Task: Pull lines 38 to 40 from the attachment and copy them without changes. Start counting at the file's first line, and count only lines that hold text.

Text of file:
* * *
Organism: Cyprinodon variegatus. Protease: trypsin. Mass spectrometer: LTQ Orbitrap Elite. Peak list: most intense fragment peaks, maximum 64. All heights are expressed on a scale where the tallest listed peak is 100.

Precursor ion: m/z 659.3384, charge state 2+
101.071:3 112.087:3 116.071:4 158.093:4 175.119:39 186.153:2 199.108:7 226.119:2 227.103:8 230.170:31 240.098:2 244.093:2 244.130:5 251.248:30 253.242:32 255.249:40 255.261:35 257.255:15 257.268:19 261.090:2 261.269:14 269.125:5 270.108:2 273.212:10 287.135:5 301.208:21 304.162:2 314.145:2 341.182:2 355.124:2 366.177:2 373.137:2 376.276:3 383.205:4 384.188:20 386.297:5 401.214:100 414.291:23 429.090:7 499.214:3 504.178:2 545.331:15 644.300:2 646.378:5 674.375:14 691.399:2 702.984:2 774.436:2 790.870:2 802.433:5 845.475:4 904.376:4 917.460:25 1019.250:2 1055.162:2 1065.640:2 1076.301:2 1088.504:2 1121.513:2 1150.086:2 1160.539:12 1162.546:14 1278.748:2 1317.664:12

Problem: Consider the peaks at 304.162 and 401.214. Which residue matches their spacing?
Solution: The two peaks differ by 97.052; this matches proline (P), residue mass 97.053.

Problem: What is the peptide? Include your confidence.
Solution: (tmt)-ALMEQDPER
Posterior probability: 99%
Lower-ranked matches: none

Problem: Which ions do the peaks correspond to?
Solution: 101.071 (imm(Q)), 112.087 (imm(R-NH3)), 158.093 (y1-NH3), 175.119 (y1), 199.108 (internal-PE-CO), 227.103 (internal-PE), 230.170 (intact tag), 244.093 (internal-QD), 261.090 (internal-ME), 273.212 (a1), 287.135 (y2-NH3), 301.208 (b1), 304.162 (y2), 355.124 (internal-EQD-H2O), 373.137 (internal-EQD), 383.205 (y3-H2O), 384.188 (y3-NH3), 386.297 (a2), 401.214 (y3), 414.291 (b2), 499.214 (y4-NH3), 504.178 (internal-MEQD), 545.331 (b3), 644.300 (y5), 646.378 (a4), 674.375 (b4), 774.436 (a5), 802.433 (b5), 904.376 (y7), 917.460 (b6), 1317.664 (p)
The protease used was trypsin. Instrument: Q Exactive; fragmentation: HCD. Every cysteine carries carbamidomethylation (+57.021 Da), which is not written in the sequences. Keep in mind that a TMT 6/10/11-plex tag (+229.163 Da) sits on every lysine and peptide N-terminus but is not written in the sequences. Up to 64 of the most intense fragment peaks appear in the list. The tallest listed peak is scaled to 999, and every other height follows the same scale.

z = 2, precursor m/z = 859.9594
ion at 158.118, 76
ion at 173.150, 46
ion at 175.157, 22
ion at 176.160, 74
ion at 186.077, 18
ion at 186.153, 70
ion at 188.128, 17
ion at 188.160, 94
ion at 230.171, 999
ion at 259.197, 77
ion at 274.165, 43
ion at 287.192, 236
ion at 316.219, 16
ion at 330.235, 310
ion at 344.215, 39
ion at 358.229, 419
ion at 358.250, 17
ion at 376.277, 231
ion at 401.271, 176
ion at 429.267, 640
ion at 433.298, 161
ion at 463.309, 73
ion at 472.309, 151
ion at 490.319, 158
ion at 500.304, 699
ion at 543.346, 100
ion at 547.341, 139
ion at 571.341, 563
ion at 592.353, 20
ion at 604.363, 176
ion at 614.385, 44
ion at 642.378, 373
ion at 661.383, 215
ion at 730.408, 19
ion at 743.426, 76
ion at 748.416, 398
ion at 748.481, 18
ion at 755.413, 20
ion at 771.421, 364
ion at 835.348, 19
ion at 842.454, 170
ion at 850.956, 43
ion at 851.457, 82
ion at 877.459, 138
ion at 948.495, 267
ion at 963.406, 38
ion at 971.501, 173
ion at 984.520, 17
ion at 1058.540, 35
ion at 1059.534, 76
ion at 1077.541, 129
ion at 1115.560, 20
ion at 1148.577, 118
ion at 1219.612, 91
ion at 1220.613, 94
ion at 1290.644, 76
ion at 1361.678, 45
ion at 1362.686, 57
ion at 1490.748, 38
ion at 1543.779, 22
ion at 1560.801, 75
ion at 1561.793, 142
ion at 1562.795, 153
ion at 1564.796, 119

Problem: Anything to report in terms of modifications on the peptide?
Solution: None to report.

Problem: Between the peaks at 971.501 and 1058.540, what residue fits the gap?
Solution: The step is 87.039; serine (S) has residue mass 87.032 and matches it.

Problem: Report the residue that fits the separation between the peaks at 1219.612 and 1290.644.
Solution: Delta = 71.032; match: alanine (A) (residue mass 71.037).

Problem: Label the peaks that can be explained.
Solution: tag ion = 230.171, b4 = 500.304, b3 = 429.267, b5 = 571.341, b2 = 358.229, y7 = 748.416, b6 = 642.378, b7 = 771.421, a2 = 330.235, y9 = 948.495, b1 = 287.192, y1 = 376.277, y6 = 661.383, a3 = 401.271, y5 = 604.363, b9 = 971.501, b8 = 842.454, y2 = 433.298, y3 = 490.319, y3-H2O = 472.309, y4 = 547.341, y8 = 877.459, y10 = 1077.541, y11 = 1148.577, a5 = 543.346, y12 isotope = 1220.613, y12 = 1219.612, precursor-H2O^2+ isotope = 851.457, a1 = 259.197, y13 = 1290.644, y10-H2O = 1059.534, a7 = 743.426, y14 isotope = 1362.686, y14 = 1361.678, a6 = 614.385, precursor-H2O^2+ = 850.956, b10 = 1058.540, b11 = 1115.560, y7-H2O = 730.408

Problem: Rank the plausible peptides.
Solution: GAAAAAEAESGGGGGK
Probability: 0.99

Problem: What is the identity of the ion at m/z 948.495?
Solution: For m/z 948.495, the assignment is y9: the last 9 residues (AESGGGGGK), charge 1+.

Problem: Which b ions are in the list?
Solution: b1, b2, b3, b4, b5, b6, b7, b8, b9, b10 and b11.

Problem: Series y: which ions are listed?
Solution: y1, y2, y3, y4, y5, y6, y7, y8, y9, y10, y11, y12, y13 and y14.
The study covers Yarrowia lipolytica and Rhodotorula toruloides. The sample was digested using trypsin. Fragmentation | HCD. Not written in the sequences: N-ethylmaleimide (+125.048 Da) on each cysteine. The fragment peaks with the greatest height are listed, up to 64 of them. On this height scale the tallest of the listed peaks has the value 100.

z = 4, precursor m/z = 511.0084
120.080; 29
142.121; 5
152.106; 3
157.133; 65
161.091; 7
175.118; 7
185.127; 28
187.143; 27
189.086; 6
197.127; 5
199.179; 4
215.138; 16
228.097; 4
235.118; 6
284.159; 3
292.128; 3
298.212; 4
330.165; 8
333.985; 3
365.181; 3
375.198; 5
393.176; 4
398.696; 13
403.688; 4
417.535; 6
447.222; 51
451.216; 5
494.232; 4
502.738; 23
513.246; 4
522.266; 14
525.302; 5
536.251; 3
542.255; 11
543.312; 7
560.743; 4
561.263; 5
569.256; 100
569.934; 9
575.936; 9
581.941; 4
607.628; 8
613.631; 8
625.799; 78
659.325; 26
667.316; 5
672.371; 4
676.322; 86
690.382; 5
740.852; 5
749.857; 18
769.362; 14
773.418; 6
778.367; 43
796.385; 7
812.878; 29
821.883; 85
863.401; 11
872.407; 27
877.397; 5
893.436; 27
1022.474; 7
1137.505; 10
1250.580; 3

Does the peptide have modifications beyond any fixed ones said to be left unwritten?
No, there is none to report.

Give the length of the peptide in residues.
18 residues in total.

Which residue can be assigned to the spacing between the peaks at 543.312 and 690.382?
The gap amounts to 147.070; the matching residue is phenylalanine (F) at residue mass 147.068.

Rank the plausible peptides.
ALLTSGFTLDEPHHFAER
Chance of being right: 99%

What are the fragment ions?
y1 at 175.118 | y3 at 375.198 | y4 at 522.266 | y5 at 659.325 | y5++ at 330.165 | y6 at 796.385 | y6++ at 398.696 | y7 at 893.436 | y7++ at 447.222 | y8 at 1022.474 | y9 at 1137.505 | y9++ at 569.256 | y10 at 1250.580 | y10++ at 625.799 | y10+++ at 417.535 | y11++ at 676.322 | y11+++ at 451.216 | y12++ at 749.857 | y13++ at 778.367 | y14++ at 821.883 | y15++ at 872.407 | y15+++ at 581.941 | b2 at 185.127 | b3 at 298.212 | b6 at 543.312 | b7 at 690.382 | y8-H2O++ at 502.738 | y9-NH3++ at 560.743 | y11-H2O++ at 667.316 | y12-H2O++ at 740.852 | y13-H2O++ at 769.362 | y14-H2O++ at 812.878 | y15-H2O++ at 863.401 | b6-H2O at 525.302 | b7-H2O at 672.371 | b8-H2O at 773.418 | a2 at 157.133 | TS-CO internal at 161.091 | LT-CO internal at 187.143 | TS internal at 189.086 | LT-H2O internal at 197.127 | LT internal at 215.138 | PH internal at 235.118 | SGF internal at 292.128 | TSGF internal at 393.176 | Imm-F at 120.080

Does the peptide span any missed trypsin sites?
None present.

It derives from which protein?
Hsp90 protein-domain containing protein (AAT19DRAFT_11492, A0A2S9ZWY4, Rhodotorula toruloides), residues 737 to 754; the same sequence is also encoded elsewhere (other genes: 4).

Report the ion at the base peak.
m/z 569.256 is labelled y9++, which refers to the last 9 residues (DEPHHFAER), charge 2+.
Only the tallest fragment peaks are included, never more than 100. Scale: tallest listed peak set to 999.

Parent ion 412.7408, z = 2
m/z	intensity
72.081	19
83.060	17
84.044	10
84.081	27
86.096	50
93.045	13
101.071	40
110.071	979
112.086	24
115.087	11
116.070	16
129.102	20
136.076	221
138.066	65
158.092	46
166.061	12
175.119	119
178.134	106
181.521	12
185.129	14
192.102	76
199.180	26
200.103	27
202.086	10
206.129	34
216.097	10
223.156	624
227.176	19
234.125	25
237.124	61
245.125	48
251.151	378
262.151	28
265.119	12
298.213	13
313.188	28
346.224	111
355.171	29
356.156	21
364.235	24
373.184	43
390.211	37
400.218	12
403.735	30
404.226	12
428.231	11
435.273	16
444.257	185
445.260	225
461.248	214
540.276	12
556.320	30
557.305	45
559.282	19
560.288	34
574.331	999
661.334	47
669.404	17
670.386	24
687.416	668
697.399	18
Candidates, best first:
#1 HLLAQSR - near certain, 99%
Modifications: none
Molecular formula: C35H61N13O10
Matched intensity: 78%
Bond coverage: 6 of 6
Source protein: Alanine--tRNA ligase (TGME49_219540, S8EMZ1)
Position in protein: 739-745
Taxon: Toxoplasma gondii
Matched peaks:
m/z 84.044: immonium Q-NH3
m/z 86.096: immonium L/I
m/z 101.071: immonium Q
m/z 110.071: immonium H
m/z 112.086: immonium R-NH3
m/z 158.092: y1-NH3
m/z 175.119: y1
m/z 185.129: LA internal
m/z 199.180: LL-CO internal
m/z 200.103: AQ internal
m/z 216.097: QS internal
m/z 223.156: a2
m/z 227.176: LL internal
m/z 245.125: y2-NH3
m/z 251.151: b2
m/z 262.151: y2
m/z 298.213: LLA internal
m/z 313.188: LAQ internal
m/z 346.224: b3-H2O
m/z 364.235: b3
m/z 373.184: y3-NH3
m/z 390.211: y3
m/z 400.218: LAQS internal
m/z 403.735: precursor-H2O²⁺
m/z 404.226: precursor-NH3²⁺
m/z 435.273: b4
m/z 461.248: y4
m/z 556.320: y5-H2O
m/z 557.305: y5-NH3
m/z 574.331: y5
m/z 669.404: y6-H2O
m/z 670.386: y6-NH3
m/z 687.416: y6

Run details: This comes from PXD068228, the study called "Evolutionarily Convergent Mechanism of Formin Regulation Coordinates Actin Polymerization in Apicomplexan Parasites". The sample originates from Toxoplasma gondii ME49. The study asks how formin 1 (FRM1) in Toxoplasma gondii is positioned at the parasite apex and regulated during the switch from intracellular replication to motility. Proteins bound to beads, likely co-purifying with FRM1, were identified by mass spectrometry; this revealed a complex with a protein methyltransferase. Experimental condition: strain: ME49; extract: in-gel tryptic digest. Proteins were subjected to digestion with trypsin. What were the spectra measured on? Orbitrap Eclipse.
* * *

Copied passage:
ion at 500.304, 699
ion at 543.346, 100
ion at 547.341, 139